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History and Perspectives


  • There are some very large sponge collections scattered across the world, but so few taxonomists to work on them, producing a large gap between the adequately known, the poorly known and the unknown (van Soest et al., 2012) – the Taxonomic Impediment.
  • SpongeMaps grew from the frustration of individual sponge researchers working independently on largely isolated collections – often duplicating efforts to identify large quantities of specimens from extensive marine surveys – and seen as especially useful to those working in geographically adjacent regions.
  • SpongeMaps was designed to move information hidden in notes, databases, image files and other isolated datasets held by individual researchers into a collaborative online workspace. It exposes these data to other researchers who together can release new knowledge of this still largely unknown phylum where there are grossly inadequate taxonomic resources to do so using conventional methods.
  • SpongeMaps was not designed to take the place of other tools that facilitate detailed taxonomic descriptions – leading to the formal recognition of new taxa – but moreso to move the still vast, scattered sponge collections more rapidly from the realms of “the unknown” to “the known” using a universal OTU system. SpongeMaps thus facilitates the subsequent formal taxonomic process.
  • The brief descriptions and accompanying datasets posted on SpongeMaps are intended to provide key features that allow recognition of both similarities and difference amongst specimens (that will form the basis of the next steps in the discovery of new taxa), and also more confident knowledge of the features and distributions of known taxa.
  • Using multiple datasets from multiple collections – including the growing number of sponge DNA sequences) – this latter aspect was seen as an important tool to more accurately analyse species’ distributions with less reliance on the older published literature.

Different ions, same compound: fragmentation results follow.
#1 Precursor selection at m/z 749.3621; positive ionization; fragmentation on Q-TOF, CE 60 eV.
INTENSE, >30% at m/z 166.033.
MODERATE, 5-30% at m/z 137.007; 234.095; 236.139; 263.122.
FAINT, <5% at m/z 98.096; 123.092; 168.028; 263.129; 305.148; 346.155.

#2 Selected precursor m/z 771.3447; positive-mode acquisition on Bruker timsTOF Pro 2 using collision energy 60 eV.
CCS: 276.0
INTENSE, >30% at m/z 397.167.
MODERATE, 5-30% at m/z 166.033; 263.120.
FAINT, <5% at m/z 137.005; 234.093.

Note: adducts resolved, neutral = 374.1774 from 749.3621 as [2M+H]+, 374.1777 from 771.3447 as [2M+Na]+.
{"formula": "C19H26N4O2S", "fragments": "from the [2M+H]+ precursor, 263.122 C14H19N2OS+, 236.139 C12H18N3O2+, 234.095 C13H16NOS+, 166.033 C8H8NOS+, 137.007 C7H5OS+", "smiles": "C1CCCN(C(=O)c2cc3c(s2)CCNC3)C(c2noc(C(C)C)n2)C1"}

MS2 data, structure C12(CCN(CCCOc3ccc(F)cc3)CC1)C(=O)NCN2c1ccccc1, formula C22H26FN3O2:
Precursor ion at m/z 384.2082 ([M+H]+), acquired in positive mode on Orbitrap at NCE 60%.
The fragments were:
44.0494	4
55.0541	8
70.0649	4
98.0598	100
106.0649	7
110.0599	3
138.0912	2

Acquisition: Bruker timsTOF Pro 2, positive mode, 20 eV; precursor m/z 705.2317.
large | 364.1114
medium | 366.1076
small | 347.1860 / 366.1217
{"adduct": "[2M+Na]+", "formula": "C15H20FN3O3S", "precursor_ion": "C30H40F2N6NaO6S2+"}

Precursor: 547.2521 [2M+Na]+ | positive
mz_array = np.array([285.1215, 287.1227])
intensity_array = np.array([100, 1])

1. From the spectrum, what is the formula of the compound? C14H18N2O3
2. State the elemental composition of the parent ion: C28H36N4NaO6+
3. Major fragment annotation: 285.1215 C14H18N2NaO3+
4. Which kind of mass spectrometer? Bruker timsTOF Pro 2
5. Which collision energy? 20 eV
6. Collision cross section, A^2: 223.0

• The first iteration of SpongeMaps was a wiki modified from the Taxonomic Research Information Network (TRIN) Foswiki project supported with funding from the Atlas of Living Australia, Commonwealth Scientific and Industrial Research Organisation Ecosystem Sciences, and the Marine Barcoding of Life Initiative project funded by the Alfred P. Sloan Foundation.
  • Initially this first iteration contained only data from the Queensland Museum Sessile Marine Invertebrate collection, numbering approximately 31,000 specimens, most identified to only OTU level and suspected of containing a large number of new taxa.
  • Subsequently, data were incorporated from the Museum and Art Galleries of the Northern Territory, Western Australian Museum and Australian Institute of Marine Science sponge collections, and other Australian sponge collections soon to join.
  • These Australian specimen GIS data are streamed directly to SpongeMaps from the Online Zoological Collections of Australian Museum (OZCAM) (a project of the Council of Heads of Australian Faunal Collections (CHAFC), via the Atlas of Living Australia (ALA). International specimen data can also be harvested directly from Ocean Biogeographic Information System (OBIS).
  • Species morphological and other data are uploaded directly into SpongeMaps via the Member's Area. Data are able to be uploaded individually for specimens and species, or bulk uploads of spreadsheets of large datasets can be achieved through the website - data are entered into a downloadable spreadsheet, returned to the site administrator and then incorporated into the database. Image data are hosted locally currently, and it is aimed that soon they will be hosted by MorphBank.
  • Additional partners currently include the GeoBio-Centre, Ludwig-Maximilians-Universität Munchen, Germany, which provides DNA sequence data (Sponge Barcoding Project) with reciprocal morphological data from SpongeMaps supporting sequence data in the SBP; and chemical data from the Eskitis Institute for Cell and Molecular Therapies, at Griffith University, Brisbane.
  • The taxonomic lexicon that underpins SpongeMaps classification is provided by the World Porifera Database (WPD) (a product of the World Register of Marine Species (WoRMS), and the Australian Faunal Directory (a product of the Australian Biological Resources Study (ABRS)).
  • International datasets will be sought once the platform is fully operational and stable, including the Porifera Tree of Life consortium (PorTOL).
  • Subsequent to TRIN’s development of the SpongeMaps wiki a parallel portal was developed by the Queensland Museum using a different database engine (Caspio Bridge), which enables hosting of MSAccess-like databases online. For the next six months both the TRIN wiki and the Queensland Museum platforms will continue their parallel development as a trial to the potential revision of the TRIN Foswiki engine, with programming support from the Atlas of Living Australia.
  • SpongeMaps hopes provide a useful platform to standardise sponge identification methodology, and through online collaboration improve the accuracy of the taxonomic efforts moreso than possible through efforts in isolation. SpongeMaps invites collaborators to join this still enormous task.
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